Can a Company's Culture Be Re-directed?
Company culture is one of the most vital aspects of any organization. It's the social operating system that determines how your employees interact with one another, as well as your clients and the greater community. It also has the capacity to either help a company thrive or cause it to suffer.
So, what happens when a company has a noticeably negative company culture? In this article, we discuss if organizations are able to change these poor habits, as well as how can they adapt a more positive culture that allows the business and its workers to flourish.
Can You Change a Company’s Negative Culture?
Many may think a company’s culture—whether negative or positive—is deeply ingrained within it. However, this couldn’t be further from the truth.
A company’s culture is made up of the common values, beliefs, underlying assumptions, attitudes, and actions of those who work there. It's about how people feel about their jobs, the values they hold dear, where they see the company headed, and what they're doing to get there.
Good company culture doesn’t happen by itself, but rather, it takes some planning and effort. While it won’t happen overnight, it is possible for a company to redirect its negative culture into a positive one.
Strategies to Create a More Positive Work Culture
Here are six simple, yet powerful, practices you can implement to improve workplace culture.
1. Focus on Employee Experiences
The employee experience is at the heart of a workplace’s culture, as both are intrinsically linked. In other words, your company’s culture not only affects the employee experience, but the employee experience also affects its culture.
The employee experience is comprised of all interactions your employees have with your company. Negative experiences might include:
Demeaning statements from a leader
Lack of connection in a team
Being unable to acquire vital resources for a project
Positive employee experiences, on the other hand, can include:
Providing a forum for workers to exchange ideas, express issues, and offer suggestions
Encouraging frequent team activities and discussions that they can look forward to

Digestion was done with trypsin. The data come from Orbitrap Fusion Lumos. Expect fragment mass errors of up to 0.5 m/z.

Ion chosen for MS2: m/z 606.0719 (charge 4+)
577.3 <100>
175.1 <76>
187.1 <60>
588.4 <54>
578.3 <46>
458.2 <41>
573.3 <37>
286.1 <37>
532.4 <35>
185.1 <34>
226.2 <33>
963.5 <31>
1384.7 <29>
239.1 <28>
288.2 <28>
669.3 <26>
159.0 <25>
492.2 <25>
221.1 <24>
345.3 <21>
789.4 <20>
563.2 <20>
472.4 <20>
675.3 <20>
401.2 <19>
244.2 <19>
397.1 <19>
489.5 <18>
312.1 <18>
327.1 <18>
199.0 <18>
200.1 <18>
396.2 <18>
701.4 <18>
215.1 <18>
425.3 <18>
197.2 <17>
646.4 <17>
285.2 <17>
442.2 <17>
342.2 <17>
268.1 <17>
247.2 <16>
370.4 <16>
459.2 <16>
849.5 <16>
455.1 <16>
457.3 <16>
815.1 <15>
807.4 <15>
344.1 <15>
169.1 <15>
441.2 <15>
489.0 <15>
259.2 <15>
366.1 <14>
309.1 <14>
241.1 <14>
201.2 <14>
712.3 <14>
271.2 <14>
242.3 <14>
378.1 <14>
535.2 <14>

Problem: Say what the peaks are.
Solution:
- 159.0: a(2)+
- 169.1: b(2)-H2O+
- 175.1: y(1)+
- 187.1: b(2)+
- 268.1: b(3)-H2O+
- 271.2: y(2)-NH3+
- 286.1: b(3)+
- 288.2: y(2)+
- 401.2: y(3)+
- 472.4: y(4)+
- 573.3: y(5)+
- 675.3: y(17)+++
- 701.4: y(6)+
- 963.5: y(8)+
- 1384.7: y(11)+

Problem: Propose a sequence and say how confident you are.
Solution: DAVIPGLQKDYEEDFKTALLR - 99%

Sending leader communications that express excitement, gratitude, and support
The key is to try to reduce the likelihood of negative employee experiences occurring, while working to increase the positive experiences available to them. Nearly 70 percent of employees who feel valued and appreciated say that they work harder as a result.
2. Use Your Office Layout to Meet Individual Employee Needs
While the management practices within an organization play a big role in company culture, so too does an office’s design. Business owners often overlook this as a strategy, but the way a workplace is laid out can certainly contribute to the moods and behaviors of employees—whether positively or negatively.
The key to creating a workplace that meets individual employee needs is to implement separate zones that serve a variety of different purposes.
Is there a quiet and private location where an employee can make an important phone call to a client, for example? Employees should also have a relaxed and social atmosphere, such as a lounge area, for informal gatherings or brainstorming sessions. Is there a quiet zone where they can go away from the hustle and bustle of the main office area to do concentration-heavy work? Any zone like this that increases employee output, motivation, focus, and well-being is a must-have.
3. Simplify Processes and Procedures
Another aspect that can contribute negatively to culture is outdated or complicated work processes and procedures. In our digital era, organizations have an unlimited number of apps, software, systems, and devices at their disposal.
Look at key metrics and data to discover areas that need improving within your organization. Additionally, be sure to sit down with employees and ask for their honest feedback regarding tasks or techniques which are holding them back in their day-to-day roles.
4. Encourage Transparency and Open Communication
Speaking of feedback, it’s also crucial to foster transparency and open communication within the workplace. Doing so encourages a more positive workplace culture, as workers have the mutual respect to listen to each other’s opinions and feel that they’re on the same page.
Transparency is a communication approach that applies to the whole company—not just senior executives or decision-makers. When employees communicate more openly with one another, it builds greater trust throughout the organization. This openness encourages better participation, mentorship, and inspiration.
5. Allow Autonomy
The global pandemic has dramatically shifted workplace norms and encouraged a large percentage of companies to offer a combination of an in-office and at-home work style. Known as a hybrid working model, this increased autonomy is proving to be popular, with 51 percent of employers supporting it. In the same survey, 44 percent of employees reported that they prefer hybrid working arrangements, while 48 percent expressed a desire to work remotely full-time.
The popularity of a more autonomous working model shouldn’t be ignored by companies—especially those needing to shift their company culture. Even allowing employees to work from home just one day per week can increase work-life balance, while boosting productivity and satisfaction among employees.
6. Create a Welcoming Atmosphere with Biophilic Design
Biophilic design is a design concept that incorporates elements of Mother Nature, such as natural light and earthy materials, into indoor spaces. While biophilic design has been around for decades, it has particularly risen in popularity since the onset of the pandemic as organizations look for ways to create happier, healthier, and safer